Unveiling secrets of brain function with generative modeling: Motion perception in primates & Cortical network organization in mice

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This Dissertation is comprised of two main projects, addressing questions in neuroscience through applications of generative modeling. Project #1 (Chapter 4) is concerned with how neurons in the brain encode, or represent, features of the external world. A key challenge here is building artificial systems that represent the world similarly to biological neurons. In Chapter 4, I address this by combining Helmholtz's “Perception as Unconscious Inference”---paralleled by modern generative models like variational autoencoders (VAE)---with the hierarchical structure of the visual cortex. This combination results in the development of a hierarchical VAE model, which I subsequently test for its ability to mimic neurons from the primate visual cortex in response to motion stimuli. Results show that the hierarchical VAE perceives motion similar to the primate brain. I also evaluate the model's capability to identify causal factors of retinal motion inputs, such as object motion. I find that hierarchical latent structure enhances the linear decodability of data generative factors and does so in a disentangled and sparse manner. A comparison with alternative models indicates the critical role of both hierarchy and probabilistic inference. Collectively, these results suggest that hierarchical inference underlines the brain's understanding of the world, and hierarchical VAEs can effectively model this understanding.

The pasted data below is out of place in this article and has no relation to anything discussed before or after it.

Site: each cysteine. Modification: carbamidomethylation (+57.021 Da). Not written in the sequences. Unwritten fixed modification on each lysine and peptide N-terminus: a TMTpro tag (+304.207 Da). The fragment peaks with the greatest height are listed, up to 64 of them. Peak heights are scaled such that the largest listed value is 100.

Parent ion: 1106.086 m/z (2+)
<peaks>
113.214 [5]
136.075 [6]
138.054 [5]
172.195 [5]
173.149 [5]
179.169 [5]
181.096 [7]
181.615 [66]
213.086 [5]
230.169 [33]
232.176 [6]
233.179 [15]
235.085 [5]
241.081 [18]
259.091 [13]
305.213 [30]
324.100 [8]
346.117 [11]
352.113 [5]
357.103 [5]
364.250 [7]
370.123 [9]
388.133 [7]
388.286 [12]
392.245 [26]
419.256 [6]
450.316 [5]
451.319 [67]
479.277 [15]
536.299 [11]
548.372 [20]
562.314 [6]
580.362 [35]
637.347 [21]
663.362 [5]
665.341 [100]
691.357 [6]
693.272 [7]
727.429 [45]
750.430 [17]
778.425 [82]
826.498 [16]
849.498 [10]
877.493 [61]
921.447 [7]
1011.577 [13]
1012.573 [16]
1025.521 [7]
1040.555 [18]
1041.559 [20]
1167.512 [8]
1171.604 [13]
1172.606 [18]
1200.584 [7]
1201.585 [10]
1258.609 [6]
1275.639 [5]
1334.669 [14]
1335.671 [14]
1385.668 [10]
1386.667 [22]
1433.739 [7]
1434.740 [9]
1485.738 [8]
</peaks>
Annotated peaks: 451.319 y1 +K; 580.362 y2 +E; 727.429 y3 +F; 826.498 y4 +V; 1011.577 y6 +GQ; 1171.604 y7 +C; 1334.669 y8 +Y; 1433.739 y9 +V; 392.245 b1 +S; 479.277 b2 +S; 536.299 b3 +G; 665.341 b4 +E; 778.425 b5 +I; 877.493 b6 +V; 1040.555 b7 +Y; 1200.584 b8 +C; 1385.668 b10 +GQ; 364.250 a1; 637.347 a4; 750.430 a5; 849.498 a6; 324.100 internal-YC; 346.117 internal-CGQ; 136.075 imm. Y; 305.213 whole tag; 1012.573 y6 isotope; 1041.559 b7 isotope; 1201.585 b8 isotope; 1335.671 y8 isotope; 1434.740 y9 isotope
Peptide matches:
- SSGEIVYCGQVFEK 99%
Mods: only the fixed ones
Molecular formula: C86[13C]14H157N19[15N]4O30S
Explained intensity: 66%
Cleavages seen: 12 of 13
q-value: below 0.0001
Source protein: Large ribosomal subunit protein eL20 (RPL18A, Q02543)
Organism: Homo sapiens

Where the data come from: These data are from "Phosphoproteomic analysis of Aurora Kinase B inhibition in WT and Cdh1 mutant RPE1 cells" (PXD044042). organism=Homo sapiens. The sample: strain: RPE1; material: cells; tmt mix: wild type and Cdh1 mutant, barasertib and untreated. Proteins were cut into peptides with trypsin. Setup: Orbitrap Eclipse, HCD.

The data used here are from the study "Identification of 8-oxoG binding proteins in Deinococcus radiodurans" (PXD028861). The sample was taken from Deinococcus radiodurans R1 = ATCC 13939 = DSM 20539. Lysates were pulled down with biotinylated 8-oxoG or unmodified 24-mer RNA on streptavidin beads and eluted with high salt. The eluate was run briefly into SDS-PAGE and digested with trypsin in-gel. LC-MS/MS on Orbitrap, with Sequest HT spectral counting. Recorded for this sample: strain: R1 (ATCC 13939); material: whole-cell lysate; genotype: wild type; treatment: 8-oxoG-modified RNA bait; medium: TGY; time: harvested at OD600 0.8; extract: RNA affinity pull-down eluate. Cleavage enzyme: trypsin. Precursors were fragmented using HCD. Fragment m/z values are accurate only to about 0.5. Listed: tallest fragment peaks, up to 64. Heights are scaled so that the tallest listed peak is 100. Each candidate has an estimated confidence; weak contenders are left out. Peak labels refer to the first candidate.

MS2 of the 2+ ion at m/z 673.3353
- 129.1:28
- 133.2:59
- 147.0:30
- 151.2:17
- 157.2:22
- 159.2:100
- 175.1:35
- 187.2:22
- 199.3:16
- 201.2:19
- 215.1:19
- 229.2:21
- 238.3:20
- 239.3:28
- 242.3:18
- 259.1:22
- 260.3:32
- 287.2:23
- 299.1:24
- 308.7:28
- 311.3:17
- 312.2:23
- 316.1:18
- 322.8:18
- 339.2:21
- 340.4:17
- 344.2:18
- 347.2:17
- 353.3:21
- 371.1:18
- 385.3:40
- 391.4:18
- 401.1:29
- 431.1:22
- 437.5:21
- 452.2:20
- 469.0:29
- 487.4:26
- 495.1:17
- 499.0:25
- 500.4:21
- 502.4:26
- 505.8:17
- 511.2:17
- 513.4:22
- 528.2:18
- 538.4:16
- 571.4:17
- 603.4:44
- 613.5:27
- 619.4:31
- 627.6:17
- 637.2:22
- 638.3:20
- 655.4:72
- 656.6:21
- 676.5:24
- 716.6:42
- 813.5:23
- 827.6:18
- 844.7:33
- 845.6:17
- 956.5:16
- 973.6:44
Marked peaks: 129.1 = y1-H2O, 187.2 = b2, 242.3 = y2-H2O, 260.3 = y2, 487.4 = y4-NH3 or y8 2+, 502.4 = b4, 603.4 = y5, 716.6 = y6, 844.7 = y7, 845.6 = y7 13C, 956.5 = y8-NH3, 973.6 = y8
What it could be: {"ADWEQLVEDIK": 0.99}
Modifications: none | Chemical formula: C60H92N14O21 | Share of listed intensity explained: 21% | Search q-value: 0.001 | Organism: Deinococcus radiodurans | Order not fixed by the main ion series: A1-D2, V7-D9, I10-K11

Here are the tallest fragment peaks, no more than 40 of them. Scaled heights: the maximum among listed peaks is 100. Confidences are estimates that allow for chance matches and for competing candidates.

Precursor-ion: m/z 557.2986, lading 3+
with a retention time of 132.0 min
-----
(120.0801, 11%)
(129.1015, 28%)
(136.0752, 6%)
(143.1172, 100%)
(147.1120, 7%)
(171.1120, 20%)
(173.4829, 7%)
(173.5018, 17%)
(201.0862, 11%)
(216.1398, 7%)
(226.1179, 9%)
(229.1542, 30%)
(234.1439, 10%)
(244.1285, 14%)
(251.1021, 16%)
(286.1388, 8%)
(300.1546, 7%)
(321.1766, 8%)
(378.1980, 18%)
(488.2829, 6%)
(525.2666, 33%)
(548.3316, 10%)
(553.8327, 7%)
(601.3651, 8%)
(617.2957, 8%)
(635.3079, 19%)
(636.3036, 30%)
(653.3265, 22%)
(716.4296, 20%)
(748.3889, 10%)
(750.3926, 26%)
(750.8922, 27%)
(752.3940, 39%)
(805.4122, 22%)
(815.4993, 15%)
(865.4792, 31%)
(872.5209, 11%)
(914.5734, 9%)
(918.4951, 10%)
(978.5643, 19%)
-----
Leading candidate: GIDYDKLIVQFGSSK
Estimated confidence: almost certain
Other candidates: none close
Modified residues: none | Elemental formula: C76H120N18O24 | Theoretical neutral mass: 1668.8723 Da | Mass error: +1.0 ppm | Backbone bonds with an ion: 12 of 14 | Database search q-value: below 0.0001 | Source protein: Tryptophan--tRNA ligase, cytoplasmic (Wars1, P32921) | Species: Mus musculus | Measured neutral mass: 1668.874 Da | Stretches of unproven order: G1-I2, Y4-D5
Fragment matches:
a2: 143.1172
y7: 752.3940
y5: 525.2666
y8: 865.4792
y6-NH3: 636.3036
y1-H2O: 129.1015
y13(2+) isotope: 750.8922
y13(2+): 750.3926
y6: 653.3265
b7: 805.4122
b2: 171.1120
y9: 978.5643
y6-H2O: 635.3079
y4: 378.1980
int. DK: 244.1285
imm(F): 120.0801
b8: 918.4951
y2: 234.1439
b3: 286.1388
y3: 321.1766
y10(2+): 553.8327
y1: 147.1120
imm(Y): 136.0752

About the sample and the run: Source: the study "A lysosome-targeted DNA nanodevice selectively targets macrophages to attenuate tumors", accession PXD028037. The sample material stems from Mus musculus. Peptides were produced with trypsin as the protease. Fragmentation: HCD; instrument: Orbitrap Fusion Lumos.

Project #2 (Chapter 5) is about how spontaneous fluctuations in the brain are spatiotemporally structured and reflect brain states such as resting. The correlation structure of spontaneous brain activity has been used to identify large-scale functional brain networks, in both humans and rodents. The majority of studies in this domain use functional MRI (fMRI), and assume a disjoint network structure, meaning that each brain region belongs to one and only one community. In Chapter 5, I apply a generative algorithm to a simultaneous fMRI and wide-field calcium imaging dataset and demonstrate that the mouse cortex can be decomposed into overlapping communities. Examining the overlap extent shows that around half of the mouse cortical regions belong to multiple communities. Comparative analyses reveal that calcium-derived network structure reproduces many aspects of fMRI-derived network structure. Still, there are important differences as well, suggesting that the inferred network topologies are ultimately different across imaging modalities. In conclusion, wide-field calcium imaging unveils overlapping functional organization in the mouse cortex, reflecting several but not all properties observed in fMRI signals.